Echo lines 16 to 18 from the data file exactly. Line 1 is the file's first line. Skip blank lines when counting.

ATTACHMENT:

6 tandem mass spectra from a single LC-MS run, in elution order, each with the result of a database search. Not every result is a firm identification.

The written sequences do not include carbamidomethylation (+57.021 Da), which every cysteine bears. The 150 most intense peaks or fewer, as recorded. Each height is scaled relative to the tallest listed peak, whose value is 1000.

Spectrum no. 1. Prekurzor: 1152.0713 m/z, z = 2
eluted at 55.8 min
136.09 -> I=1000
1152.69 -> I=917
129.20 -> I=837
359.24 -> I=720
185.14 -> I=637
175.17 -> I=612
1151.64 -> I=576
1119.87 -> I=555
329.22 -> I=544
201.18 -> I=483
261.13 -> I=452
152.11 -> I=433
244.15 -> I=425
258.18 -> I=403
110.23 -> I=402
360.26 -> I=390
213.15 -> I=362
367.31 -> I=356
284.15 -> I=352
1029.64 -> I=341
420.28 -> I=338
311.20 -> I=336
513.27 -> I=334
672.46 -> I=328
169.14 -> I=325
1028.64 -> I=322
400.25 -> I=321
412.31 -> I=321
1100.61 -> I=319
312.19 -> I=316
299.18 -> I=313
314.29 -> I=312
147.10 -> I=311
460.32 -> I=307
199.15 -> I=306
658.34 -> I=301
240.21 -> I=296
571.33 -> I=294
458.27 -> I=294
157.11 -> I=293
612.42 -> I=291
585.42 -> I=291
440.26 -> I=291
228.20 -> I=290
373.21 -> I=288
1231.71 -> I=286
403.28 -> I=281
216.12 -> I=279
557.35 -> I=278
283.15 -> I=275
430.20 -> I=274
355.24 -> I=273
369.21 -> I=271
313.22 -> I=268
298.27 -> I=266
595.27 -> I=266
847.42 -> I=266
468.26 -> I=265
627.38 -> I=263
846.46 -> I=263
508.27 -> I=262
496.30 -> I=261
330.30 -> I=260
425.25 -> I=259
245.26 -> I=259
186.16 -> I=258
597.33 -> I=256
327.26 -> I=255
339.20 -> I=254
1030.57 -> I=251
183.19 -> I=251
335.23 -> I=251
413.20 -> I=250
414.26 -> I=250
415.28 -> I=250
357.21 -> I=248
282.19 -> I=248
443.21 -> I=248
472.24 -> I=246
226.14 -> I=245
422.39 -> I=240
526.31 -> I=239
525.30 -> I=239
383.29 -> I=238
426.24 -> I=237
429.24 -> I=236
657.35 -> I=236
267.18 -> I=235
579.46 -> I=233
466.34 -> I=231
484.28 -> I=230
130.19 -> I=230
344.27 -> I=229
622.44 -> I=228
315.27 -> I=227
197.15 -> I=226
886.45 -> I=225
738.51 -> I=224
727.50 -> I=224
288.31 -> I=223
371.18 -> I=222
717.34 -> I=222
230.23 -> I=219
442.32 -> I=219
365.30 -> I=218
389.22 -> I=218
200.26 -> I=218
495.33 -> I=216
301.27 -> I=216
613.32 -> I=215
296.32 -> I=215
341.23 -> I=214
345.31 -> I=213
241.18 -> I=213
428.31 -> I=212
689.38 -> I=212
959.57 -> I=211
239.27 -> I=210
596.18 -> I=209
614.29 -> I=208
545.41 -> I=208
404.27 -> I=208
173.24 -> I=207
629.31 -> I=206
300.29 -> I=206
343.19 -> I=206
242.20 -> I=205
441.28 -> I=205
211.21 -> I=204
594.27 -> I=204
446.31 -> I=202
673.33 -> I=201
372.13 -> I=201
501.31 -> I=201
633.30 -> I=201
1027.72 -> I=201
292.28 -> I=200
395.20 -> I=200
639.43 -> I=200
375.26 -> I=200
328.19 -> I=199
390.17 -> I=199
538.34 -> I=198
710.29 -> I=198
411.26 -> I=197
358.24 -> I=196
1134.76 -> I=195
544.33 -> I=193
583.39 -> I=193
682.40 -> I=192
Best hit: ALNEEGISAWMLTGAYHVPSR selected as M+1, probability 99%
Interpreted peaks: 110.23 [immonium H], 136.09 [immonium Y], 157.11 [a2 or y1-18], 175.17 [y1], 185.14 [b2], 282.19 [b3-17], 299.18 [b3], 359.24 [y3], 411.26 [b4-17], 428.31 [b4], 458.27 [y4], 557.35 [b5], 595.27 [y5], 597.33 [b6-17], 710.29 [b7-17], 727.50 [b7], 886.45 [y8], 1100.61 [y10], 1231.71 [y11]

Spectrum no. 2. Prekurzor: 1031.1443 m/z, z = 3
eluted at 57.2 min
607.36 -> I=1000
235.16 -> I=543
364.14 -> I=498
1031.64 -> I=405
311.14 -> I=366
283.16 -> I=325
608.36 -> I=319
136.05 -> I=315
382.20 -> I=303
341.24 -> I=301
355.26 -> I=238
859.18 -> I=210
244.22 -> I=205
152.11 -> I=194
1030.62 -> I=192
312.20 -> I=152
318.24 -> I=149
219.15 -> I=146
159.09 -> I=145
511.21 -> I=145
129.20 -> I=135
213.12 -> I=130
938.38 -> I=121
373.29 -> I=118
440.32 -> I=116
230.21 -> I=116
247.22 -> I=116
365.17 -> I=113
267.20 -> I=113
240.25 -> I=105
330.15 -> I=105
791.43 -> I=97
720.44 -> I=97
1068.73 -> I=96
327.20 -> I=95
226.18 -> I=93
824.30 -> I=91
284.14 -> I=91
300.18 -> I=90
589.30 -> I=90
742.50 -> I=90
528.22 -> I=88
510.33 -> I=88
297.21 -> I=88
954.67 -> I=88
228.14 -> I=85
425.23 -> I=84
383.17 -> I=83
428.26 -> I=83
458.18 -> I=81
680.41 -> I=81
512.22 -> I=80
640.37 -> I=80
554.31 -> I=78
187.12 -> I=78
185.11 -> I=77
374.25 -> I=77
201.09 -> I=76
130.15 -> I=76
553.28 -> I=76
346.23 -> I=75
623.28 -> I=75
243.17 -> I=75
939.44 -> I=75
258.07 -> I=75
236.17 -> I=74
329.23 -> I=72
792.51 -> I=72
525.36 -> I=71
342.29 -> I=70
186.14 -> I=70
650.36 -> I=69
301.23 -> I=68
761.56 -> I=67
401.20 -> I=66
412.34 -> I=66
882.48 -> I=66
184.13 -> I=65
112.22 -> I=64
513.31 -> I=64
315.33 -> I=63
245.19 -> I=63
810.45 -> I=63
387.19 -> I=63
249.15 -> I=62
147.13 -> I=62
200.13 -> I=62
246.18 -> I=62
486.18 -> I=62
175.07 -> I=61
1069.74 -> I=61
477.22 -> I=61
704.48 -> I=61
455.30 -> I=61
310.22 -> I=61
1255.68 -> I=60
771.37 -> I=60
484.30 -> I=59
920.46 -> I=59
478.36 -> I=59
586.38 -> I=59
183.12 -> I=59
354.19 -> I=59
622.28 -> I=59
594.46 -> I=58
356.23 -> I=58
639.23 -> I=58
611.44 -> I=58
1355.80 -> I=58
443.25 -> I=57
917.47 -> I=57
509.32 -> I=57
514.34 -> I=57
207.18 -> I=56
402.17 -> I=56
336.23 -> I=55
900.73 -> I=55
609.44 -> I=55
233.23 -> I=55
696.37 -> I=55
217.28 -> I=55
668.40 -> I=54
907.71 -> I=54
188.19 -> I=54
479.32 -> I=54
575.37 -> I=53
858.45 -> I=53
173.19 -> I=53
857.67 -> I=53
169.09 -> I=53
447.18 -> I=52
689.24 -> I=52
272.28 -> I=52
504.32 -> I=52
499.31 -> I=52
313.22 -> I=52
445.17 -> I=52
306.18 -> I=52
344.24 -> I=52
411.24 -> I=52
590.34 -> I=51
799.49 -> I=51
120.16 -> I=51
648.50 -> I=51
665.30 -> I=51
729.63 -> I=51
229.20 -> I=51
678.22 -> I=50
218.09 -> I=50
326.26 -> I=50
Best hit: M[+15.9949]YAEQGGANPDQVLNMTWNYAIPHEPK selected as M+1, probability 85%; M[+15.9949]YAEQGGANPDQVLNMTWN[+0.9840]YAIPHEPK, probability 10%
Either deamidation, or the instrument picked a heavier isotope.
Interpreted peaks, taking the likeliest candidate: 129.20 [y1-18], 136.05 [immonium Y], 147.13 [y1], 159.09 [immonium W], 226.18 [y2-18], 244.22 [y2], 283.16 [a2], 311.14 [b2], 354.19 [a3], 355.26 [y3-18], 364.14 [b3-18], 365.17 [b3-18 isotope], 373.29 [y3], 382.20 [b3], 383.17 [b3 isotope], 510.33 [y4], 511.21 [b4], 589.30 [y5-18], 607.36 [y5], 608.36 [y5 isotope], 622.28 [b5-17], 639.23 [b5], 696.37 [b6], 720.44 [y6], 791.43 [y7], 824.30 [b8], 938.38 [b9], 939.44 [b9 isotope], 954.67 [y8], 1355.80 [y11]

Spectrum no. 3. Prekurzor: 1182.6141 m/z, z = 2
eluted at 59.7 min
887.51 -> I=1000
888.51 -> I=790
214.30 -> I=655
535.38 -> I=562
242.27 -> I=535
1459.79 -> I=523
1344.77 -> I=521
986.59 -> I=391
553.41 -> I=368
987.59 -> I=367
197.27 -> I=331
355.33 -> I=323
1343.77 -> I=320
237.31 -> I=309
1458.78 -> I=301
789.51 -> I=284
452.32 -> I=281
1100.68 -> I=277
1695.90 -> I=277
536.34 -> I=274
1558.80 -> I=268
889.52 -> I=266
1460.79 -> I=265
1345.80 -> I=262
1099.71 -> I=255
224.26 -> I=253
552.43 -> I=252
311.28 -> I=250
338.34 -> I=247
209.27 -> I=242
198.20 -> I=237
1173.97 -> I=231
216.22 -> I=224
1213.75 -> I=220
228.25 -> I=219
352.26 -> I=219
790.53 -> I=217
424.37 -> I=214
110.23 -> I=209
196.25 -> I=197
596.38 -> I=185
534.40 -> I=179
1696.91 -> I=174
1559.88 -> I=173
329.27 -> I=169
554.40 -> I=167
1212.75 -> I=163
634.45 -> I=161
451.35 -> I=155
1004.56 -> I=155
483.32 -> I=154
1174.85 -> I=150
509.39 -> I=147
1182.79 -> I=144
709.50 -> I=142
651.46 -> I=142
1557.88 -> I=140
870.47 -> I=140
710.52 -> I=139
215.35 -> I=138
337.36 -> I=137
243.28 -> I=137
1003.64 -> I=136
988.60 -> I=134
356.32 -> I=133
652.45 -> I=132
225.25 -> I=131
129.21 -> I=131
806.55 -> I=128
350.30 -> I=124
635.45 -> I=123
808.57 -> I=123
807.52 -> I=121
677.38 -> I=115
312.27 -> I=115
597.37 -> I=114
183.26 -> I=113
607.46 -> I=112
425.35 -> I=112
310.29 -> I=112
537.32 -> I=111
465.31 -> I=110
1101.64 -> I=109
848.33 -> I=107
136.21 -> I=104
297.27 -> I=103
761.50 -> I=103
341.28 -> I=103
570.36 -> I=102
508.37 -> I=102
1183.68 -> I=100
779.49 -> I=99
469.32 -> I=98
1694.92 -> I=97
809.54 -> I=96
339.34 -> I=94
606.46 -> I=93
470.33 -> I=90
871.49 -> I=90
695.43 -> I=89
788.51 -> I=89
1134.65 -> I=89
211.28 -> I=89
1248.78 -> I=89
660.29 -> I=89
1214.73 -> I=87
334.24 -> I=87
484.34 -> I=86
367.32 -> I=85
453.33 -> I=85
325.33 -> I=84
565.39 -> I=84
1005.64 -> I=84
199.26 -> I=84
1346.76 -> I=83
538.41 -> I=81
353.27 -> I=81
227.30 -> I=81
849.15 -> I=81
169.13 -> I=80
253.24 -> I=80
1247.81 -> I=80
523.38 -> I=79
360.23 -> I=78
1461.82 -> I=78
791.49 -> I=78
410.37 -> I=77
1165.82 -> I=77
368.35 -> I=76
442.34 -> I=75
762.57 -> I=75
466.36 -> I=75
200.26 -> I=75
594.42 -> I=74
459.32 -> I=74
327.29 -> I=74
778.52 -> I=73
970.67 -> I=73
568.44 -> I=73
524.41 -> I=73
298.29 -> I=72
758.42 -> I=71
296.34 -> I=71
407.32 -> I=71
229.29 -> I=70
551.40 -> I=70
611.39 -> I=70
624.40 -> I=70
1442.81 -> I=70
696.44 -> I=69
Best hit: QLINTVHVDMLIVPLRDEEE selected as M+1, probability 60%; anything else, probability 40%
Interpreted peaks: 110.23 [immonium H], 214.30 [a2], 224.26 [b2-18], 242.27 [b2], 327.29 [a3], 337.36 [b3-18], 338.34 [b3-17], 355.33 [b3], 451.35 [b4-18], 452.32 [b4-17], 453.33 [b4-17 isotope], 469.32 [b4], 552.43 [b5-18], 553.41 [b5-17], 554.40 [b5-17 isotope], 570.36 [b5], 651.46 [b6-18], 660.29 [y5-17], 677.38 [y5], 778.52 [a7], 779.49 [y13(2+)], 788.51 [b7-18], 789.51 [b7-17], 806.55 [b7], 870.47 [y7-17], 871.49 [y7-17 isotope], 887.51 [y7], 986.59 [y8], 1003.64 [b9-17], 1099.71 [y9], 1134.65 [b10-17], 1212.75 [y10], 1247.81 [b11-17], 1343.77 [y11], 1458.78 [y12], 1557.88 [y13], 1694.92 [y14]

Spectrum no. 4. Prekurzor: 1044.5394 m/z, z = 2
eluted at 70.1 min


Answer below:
152.11 -> I=433
244.15 -> I=425
258.18 -> I=403